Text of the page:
Selma and the folks at the ‘back of the line’

Lee A. Daniels | 1/26/2015, 11:51 a.m.
I wasn’t surprised that Ava DuVernay’s Selma was nearly completely snubbed for the Oscar nominations last week, as were several ...
Lee A. Daniels is a longtime journalist based in New York City. His most recent book is Last Chance: The Political Threat to Black America. He collaborated with Rachel Robinson on her 1998 book, Jackie Robinson: An Intimate Portrait. NNPA

(NNPA) – I wasn’t surprised that Ava DuVernay’s Selma was nearly completely snubbed for the Oscar nominations last week, as were several “White” films and White actors and directors. I never thought that, after last year’s breakthrough for 12 Years a Slave, the Oscar voting academy was going to make another powerful drama that put Black Americans at the center of American history the focus of this year’s Oscar ceremonies.

Yes, some of the Oscar voters may have used the controversy over DuVernay’s portrait of President Lyndon B. Johnson as fig-leaf protection to vote against it. That’s more despicable than the snub itself in my book. Although DuVernay’s depiction of Johnson is wrong, I never expect any film about a historical moment or person to be completely accurate – precisely because every film, no matter how deeply fact-based, is a fictional interpretation of the real story.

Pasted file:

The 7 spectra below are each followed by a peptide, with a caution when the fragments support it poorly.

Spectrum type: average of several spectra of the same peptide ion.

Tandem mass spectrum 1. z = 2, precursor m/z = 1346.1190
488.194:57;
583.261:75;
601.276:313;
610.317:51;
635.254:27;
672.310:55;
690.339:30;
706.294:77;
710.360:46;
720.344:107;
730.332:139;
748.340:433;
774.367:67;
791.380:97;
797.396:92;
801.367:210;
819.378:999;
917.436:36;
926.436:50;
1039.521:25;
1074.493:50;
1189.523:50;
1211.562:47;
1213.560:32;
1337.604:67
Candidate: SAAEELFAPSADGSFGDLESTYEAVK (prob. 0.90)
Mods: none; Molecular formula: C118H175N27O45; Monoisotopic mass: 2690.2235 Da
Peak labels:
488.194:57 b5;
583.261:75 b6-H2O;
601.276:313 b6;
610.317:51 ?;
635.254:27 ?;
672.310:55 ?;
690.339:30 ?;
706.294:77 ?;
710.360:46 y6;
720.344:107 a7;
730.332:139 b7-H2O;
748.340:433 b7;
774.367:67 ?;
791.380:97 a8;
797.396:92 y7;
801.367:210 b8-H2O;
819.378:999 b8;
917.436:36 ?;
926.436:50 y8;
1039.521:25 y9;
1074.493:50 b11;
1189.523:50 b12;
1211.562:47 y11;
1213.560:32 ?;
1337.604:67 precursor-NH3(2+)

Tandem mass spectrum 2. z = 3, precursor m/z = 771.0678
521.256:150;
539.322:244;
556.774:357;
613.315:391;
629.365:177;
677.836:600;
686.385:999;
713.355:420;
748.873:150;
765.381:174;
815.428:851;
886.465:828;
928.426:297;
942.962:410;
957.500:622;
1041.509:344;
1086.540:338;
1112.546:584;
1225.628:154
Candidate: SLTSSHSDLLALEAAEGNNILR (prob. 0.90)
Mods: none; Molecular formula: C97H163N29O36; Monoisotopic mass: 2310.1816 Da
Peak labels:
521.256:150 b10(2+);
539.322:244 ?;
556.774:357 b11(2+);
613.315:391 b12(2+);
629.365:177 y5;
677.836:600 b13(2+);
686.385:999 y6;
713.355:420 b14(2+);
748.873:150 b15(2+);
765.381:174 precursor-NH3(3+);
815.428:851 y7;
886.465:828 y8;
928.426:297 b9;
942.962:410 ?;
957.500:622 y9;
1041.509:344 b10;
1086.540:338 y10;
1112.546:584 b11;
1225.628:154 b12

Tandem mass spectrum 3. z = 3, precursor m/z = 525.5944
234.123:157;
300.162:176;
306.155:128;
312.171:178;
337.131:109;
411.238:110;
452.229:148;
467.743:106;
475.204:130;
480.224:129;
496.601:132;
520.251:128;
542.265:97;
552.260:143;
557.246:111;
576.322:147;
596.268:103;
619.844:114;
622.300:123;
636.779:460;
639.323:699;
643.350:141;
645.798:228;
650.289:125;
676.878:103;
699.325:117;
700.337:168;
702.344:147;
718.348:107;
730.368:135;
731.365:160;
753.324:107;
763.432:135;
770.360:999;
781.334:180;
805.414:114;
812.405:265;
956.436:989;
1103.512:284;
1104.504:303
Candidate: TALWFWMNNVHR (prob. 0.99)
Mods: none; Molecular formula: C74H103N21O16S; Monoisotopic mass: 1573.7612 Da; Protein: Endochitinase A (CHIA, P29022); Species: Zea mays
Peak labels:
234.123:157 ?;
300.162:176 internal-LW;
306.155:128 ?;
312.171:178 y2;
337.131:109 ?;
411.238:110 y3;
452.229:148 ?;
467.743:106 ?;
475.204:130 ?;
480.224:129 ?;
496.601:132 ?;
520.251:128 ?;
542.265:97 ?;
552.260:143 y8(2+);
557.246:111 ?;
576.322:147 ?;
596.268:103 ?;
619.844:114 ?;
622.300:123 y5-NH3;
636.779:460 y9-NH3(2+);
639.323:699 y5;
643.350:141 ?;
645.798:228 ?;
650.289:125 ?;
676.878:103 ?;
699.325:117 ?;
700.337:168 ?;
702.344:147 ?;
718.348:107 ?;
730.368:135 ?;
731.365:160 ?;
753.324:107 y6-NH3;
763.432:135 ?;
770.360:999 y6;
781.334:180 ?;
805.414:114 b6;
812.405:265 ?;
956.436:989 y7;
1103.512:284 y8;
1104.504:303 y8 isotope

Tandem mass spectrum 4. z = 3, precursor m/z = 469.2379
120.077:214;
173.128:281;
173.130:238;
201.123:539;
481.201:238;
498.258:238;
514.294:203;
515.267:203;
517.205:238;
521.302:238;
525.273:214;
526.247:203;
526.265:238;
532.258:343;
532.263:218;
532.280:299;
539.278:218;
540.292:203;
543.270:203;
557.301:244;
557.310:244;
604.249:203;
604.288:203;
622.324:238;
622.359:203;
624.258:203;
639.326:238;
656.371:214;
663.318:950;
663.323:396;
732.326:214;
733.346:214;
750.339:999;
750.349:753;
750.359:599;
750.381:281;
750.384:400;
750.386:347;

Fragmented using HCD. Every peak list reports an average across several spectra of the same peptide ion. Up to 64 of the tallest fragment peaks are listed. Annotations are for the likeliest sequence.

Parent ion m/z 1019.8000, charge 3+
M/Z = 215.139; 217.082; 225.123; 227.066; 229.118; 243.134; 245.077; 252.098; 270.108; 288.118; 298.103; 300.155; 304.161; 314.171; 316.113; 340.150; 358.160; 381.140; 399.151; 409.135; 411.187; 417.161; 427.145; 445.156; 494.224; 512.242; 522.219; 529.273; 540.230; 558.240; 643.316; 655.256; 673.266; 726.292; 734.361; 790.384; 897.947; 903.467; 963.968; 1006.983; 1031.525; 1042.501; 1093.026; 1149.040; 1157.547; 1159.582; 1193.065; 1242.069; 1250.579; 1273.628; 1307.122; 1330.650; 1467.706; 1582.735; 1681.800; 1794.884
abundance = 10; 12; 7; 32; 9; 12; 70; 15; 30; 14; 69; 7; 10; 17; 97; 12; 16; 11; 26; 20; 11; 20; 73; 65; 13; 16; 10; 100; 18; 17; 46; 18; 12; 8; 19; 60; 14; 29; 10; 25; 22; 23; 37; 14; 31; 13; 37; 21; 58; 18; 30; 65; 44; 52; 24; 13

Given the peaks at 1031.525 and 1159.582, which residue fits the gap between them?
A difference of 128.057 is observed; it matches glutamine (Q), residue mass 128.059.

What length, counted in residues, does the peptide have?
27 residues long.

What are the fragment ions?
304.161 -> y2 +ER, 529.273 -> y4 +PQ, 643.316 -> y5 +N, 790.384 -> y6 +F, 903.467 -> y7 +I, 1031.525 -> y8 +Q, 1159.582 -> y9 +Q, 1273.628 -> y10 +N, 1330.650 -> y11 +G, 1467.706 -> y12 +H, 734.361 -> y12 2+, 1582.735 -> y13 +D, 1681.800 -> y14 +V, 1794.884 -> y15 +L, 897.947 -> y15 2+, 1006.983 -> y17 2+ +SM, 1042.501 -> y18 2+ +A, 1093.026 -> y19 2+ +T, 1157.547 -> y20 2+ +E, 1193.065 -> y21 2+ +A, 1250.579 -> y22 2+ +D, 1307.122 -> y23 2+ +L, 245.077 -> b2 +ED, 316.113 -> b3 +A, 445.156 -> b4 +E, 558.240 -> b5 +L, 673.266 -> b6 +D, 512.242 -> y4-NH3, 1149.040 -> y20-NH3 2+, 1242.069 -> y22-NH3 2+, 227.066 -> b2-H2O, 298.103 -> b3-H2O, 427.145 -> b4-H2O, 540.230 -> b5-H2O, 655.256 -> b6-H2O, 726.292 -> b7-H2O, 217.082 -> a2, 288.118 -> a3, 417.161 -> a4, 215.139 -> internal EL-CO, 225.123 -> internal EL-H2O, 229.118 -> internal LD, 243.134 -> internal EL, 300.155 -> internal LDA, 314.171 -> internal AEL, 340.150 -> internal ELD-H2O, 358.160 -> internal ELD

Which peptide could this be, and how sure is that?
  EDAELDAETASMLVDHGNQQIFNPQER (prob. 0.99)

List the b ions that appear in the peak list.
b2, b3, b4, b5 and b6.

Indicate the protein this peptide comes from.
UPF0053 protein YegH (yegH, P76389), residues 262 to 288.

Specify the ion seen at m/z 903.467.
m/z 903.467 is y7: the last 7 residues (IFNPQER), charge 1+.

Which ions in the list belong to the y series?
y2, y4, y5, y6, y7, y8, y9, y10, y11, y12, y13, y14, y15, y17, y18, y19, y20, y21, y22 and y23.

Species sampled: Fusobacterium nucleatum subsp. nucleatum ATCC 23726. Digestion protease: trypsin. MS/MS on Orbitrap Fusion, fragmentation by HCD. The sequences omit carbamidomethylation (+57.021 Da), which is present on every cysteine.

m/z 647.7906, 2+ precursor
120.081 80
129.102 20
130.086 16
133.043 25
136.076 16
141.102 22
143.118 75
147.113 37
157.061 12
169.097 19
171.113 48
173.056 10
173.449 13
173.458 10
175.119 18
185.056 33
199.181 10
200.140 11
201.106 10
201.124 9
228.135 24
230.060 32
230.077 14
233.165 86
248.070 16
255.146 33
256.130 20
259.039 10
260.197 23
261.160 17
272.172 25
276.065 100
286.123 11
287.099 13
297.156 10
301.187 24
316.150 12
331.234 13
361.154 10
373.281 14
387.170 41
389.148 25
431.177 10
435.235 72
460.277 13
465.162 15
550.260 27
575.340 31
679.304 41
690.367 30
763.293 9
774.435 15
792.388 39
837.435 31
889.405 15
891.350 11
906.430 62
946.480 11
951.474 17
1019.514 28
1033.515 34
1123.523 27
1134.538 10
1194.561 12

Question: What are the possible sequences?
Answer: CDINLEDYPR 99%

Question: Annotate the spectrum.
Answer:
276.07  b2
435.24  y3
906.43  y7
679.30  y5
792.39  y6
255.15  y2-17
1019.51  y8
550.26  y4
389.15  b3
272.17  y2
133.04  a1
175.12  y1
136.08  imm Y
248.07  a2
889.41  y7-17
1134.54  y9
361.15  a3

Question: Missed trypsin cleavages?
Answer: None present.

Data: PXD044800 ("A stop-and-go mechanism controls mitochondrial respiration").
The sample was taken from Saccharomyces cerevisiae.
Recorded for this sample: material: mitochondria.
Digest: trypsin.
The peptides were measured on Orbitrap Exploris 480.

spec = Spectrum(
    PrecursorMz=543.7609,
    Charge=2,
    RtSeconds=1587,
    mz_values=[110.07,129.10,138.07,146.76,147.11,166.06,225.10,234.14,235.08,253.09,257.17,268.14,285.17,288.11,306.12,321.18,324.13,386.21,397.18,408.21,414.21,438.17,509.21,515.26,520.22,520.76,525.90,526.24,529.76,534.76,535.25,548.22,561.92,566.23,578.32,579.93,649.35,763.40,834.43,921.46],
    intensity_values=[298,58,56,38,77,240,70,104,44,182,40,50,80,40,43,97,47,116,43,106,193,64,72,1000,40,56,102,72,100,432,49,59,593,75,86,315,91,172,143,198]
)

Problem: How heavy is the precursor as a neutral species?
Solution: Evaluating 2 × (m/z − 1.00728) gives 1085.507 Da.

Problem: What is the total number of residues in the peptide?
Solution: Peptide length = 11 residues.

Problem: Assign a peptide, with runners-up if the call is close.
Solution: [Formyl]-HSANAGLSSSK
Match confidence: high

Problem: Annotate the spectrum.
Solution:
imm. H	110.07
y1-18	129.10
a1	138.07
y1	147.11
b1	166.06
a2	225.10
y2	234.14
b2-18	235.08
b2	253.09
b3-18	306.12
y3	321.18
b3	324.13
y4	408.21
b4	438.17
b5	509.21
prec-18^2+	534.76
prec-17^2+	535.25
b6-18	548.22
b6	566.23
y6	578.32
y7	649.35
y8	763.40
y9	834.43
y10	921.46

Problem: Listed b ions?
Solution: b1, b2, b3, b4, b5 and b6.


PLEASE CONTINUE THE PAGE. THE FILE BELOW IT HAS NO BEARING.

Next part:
Selma still stands out as superior storytelling. It poignantly recounts one of the great moments – a triumph, laced through and through with tragedy – of 20th century American history. The film especially recalled for me one of the questions I obsessed over growing up in Boston in the 1960s. That was: Who were the folks at the back of the line?

I was fortunate in growing up in Boston, where the Black and the liberal White communities had very active ties to the Southern movement. In the early 1960s, my brother and I joined an Episcopal church-based “freedom choir.” Later, we attended the Baptist church where Martin Luther King Jr. had been a co-junior pastor while at theology school at Boston University.

I was “wired” into the movement in a way few Northern teenagers were. But I didn’t kid myself. I knew I was many steps removed from the danger faced daily by the real civil rights activists and the Black Southern teens who involved themselves in the movement there. That was why, as much as I was inspired by the movement’s local and national leaders, whose names appeared in the news dispatches from the civil rights’ fronts, I always wondered about those who were there but out of the media spotlight.

Nothing dramatized my obsession with that question more than the movement’s stand at the Edmund Pettus Bridge. In the film, and in the real-life television films of that moment, we see the marchers as they stand, facing the storm troopers of the state. We know they know they were facing men who had no compunction about killing Black people and their White allies, be they men, women or children.

When I saw the television news reports of “Bloody Sunday,” that long-ago night in March 1965, it made everything plain: Not just the movement’s commitment to nonviolence even in the face of imminent danger. It also made plain what those in “the line” at Selma and elsewhere on the civil rights trail had done and were doing. They were protecting me – transforming the blows meant for me into a force that would expand the boundaries of opportunity for me all my life.